As we wind down the “aughts” decade, the NBCC seeks the best guest posts about the future of book culture, including essays,interviews and free-range opining. The topic: How do you see book culture evolving over the next decade? This, from New York-based NBCC member Michael Lindgren:
The evolution of book culture—if it can be called that; perhaps “dissolution” would be a better word—is a troubling and unhappy spectacle for a variety of widely documented reasons. Blaming the Internet has become so banal in certain circles that it has been effectively drained of meaning; nonetheless, a couple of observations.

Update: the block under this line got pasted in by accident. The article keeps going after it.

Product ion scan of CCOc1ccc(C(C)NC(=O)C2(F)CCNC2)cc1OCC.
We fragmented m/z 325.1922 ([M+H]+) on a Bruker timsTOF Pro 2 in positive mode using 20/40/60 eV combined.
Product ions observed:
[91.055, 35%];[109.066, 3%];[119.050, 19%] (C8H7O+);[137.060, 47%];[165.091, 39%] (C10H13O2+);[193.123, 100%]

The first is that the race to make “content” increasingly cheap, or better yet free, is in the process of destroying the value of creative activity. With art, as with most things, you get what you pay for, and since the Internet's function is to make everything free, writing will become a field only for the rich or those who are willing to place themselves radically outside of the consumerist mainstream.
Secondly, I foresee a world where publishing is exclusively electronic, where publishing houses are basically the vanity arms of multimedia reality-show conglomerates, and where the familiar pleasures of printed books and conversations about literature are boutique niche products, available at great price to the elite, and considered by the rest of society to be an outrageously outré, like taking snuff or listening to 45s. The simultaneous acceleration and fragmentation of our culture is taking place with such brutal efficiency that very few people will notice, or care, that literature as a general cultural phenomenon has ceased to exist.